Life on the Water
Located equally between the bayous of Houston and the open Gulf waters of the Galveston, League City enjoys the cool breezes and beautiful sunsets that accompany a lifestyle on the south side of Clear Lake. With Clear Creek, Clear Lake, and Galveston Bay at its doorstep, this fast-growing city has activities for thrill seekers and sun seekers, alike.
Clear Creek is located south of Houston and forms part of the boundary between Harris County, Galveston County, Fort Bend County, and Brazoria County. It is a woodland stream in its upper reaches and widens out at the lower reaches as it nears Clear Lake providing for motorized recreational opportunities for water skiing and motorized recreational vehicles.
The Clear Creek Paddle Trail, a partnership between the City of League City and Galveston County, also sits along the Clear Creek waterway and connects Lynn Gripon Park at Countryside to Walter Hall Park and Heritage Park to create a 6.5-mile paddling trail that meanders along the northern and western edges of the City. The Clear Creek Paddle Trail was designed, constructed and opened to the public in 2012.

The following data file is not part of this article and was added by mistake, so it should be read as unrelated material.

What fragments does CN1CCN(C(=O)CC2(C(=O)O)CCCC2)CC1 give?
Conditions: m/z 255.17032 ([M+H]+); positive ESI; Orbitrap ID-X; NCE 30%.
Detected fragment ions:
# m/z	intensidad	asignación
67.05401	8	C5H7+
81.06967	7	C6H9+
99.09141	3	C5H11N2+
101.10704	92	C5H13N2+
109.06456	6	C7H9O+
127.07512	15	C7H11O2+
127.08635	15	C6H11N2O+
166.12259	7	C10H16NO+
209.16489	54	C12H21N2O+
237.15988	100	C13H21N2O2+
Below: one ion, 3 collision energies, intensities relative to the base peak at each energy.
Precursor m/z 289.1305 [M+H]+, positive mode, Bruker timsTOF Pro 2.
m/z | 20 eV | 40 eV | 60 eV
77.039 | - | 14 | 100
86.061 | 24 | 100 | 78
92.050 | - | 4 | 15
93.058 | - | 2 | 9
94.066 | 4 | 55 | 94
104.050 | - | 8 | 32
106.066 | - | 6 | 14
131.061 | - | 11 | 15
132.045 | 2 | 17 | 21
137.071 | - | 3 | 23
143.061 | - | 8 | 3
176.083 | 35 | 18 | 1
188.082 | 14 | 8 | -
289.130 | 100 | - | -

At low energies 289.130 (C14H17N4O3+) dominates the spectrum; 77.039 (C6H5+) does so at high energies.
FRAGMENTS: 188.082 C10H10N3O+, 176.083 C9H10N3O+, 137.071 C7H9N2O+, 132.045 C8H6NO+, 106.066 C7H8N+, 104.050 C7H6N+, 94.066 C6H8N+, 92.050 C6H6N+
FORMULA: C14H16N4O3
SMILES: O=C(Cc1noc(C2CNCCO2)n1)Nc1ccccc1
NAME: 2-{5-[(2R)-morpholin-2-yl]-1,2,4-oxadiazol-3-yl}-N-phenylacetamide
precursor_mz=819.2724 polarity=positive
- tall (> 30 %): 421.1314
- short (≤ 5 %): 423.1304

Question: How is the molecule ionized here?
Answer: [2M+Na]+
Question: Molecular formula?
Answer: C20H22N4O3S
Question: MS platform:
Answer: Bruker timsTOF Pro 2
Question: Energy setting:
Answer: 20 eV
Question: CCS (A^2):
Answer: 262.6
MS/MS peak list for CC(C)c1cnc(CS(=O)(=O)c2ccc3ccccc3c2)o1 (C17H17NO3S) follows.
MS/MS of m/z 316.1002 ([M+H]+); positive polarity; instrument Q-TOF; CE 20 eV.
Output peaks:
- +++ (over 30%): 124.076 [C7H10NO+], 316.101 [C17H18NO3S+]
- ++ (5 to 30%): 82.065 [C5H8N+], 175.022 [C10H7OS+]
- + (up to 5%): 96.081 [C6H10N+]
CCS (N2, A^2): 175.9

Clear Lake is a 2.5 mile, brackish water lake that empties into the west side of Galveston Bay before opening up to the waters of the Gulf of Mexico. The calm waters surrounded by residential and commercial development has contributed to the area having one of the largest concentrations of recreational boats and marinas in the United States. The local body of water is also home to the Southwest International Boat Show (April), Keels & Wheels (May), and Outlaw Challenge Powerboat races (July).
For a list of boat rentals, charter services, sailing, dinner cruises and other water activities log click here to visit our partners at Bay Area Houston.
The Galveston Bay system consists of for main sub-bays: Galveston Bay proper (upper and lower), Trinity Bay, East Bay, and West Bay. The bay covers approximately 600 square miles (1,500 square kilometers) and is more than 30 miles (50 kilometers) long and 17 miles (27 kilometers) wide. Galveston Bay is on average 7 to 9 feet (3 meters) deep. This unique and complex mixing of waters from different sources provides a nursery and spawning grounds for many types of marine life including crabs, shrimp, oysters, and many varieties of fish thereby supporting a substantial recreational and commercial fishing industry. It produces more seafood than any bay in the nation except the Chesapeake Clear Lake.